As last month’s government budget cuts kick into effect for the FAA, travelers across the country are preparing for flight delays and cancelations.
As a result of a $1 billion budget cut to the Department of Transportation, $637 of which coming from the Federal Aviation Federal Aviation Administration, officials have announced that they will have no choice but to furlough all 47,000 agency employees, including nearly 15,000 air traffic controllers.
The FAA has said that now planes will have to take off and land less frequently, so as not to overload the remaining controllers on duty. As a result, federal transportation officials predict delays at could exceed an hour at Los Angeles International and top three-and-a-half hours at Atlanta's Hartsfield-Jackson airport.
“The system as it is today is already imperfect,” explained Erik Hansen, director of domestic policy for the U.S. Travel Association, citing that presently 20 to 25 percent of flights are delayed or canceled for reasons unrelated to the FAA budget cuts. “This is going to make the problem worse. We’re looking at a 6 month time frame when these cuts can play out over the busy summer travel season.”
For those who plan to travel during this 6 month window, Brain Kelly, travel expert and author of the website, The Points Guy, has some advice for how to best handle the hassle.
“The first thing to remember is the frontline staff has control over your itinerary,” said Kelly. He says the best thing a distressed traveler can do is to commiserate with the airline’s employees, rather than harass them. Airline employees are likely just as stressed out as the passengers.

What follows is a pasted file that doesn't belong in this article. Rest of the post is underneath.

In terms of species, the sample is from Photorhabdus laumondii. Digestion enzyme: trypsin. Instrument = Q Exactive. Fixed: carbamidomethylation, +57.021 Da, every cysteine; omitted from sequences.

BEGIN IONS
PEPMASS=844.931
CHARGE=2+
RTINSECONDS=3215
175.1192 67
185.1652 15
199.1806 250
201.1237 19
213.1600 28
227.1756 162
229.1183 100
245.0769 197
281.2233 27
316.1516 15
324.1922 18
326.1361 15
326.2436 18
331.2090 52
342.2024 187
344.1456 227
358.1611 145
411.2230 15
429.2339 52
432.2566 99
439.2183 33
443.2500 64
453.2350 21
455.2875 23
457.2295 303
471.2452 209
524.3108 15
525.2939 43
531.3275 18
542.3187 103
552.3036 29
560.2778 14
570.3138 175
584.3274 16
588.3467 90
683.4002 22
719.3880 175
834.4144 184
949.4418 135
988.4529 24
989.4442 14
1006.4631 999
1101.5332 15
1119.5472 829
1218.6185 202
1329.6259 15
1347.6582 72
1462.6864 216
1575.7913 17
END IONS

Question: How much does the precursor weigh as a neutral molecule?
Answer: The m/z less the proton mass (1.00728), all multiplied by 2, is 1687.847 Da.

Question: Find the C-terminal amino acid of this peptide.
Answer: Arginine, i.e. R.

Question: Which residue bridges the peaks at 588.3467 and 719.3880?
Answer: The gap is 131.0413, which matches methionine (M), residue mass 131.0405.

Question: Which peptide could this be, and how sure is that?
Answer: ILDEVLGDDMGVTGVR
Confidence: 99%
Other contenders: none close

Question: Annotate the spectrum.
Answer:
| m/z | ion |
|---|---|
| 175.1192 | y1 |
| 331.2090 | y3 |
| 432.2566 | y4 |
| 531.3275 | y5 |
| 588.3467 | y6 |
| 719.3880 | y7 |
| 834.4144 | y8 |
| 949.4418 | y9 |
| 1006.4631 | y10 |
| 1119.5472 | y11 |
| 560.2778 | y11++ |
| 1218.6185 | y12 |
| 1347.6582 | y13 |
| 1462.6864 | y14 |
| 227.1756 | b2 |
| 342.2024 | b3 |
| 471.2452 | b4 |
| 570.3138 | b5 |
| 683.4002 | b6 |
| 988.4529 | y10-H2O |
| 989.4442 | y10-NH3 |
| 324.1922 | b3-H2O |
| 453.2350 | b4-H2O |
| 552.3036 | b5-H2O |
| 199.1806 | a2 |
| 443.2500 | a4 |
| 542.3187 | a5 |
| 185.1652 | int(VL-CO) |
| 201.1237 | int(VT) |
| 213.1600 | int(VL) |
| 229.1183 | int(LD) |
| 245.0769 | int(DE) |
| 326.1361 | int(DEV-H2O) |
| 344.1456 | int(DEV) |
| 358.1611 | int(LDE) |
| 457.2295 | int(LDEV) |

Kelly says that travelers need to be one step ahead of their airline. Not only should you be aware of what is happening in regards to your flights, but you should be proactive about it.
“If you’re going to miss your connection,” said Kelly, “don’t get on that flight. The airline can route you through another city.”
To stay ahead of the game, Kelly uses the app Tripit, which Kelly says is often more up to date on flight changes than the airlines themselves.
Stay in Contact
If your flight is delayed, make sure to communicate with your airline, says Kelly. At times when there are across-the-board cancelations and delays, making contact can be tough.
He says that a good trick is to call the international numbers for your airline, rather than the domestic. A call to the Japanese language version of an airline number will likely go straight through and the receptionists are required to speak English even if they work for a foreign branch.
Another technique Kelly uses for making contact is social media. He says American Airlines and Delta are especially easy to connect with via Twitter. He has received notification of a delayed flight while in the air and sent a direct message to an airline via Twitter and they were able to accommodate him before he even landed.
Make a Stink
Hansen says the best way to complain about travel delays is through the U.S. Travel Association, rather than your friendly flight attendant. U.S. Travel has created a mobile messaging system in which travelers can text “DELAYED” to 877-877 to share their opinions about travel delays with members of Congress.
Kelly says that the best thing you can do to avoid travel hassles is to ask for what you want.
“As a traveler you can’t be naive and think that the airline is going to take care of you and do whatever it takes,” said Kelly “Especially when they can use the government as an excuse.”